Retrospective Edit (June 2019):
I wrote this original post from a very hurt place. The person who said something offhand about my daughter–a comment I was not meant to hear–was not the source of my hurt in this moment. I’ve done a lot of work since then, and so I need to alter this blog to say:
I advocate for my kid by reflecting and working on myself.
I also need to say that what I thought was a toned down, loving way of addressing this person’s judgmental comment was actually quite aggressive and disrespectful. My central mistake was not asking them when was a good time to talk, and processing my feelings enough to be able to talk directly. From the end of the wonderful book Adult Children of Emotionally Immature Parents by Lindsay Gibson PsyD, I gathered the following advice on how to not be a jerk:
When I am irritated with someone, I’ll think about what I could say to improve the relationship. I’ll wait until I cool off and then ask if the other person is willing to listen to my feelings.
I won’t expect people to know what I need unless I tell them. Caring about me doesn’t mean they automatically know what I’m feeling.
If people close to me upset me, I’ll use my pain to identify an underlying need. Then I’ll use clear, intimate communication to provide guidance on how they could fulfill that need.
When my feelings are hurt I’ll try to understand my reaction first. It it is a trigger from my past, or is their action really insensitive? If it’s insensitive, I’ll ask them to hear me out.
I’ll be thoughtful, and if they aren’t thoughtful in return, I’ll ask them to be and then let it go.
Here is the original post, which I’m keeping because it was an essential step in getting to the realization that this pain is my internal work. And because I know other parents in neurodiverse families have been here, and I know other unschooling families have been here:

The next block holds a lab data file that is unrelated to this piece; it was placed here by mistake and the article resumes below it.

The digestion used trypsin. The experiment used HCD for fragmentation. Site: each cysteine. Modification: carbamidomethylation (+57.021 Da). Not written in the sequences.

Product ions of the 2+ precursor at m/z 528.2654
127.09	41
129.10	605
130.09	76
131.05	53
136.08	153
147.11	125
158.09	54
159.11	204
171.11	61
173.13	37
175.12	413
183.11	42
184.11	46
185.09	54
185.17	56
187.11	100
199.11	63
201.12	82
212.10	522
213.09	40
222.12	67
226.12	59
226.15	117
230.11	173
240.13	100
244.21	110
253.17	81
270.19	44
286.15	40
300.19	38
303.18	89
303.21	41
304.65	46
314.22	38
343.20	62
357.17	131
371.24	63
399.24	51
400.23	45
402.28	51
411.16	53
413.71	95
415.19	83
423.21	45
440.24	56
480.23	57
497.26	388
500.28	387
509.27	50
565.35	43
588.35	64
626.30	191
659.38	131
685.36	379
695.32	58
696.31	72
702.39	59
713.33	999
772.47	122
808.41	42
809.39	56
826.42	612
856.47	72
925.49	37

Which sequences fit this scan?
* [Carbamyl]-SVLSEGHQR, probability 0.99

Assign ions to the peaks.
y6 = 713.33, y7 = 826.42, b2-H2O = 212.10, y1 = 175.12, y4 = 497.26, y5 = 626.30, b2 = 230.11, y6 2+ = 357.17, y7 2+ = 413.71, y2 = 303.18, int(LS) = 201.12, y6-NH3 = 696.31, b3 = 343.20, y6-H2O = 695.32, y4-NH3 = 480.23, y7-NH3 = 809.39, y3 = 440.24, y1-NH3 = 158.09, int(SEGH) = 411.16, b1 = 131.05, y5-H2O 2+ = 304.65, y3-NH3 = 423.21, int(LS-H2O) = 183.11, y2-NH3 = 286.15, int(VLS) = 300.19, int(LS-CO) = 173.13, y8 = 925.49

I was going to title this “how to advocate for your autistic kid.” Then, “how to advocate for your kid who’s different” since autism isn’t the only thing making kids get bullying comments from kids and adults. But as soon as I wrote that I realized: all kids are different. All kids need advocates.
The holidays have been a roller coaster to say the least. If you are unschooling an autistic kid and the holidays are not a roller coaster, you’re pretty lucky. There were some really wonderful moments, and I still love Christmas. But my holidays ended with a trusted family member saying something hurtful about my kid.
I can’t say my response is perfect, but after some work on self-compassion, mindfulness, and non-violent communication, it’s a lot better than it would have been a year ago. So here goes:
How to Advocate for your Kid*
*For situations when someone says something hurtful to you, not within earshot of your kid.
1) Someone says something hurtful along the lines of “if only you the parent would do x, y, and z, your kid would be more typical.” As if being typical were the goal, or even a worthy goal. As if you haven’t tried that. As if you haven’t heard that before. As if you didn’t know anything about parenting, child development, education, or autism.
2) Run away. Probably best not to explode in the moment. (Unless you are a really calm and collected debater, and this is an IEP meeting.) In other words, find space and take time to feel your feelings.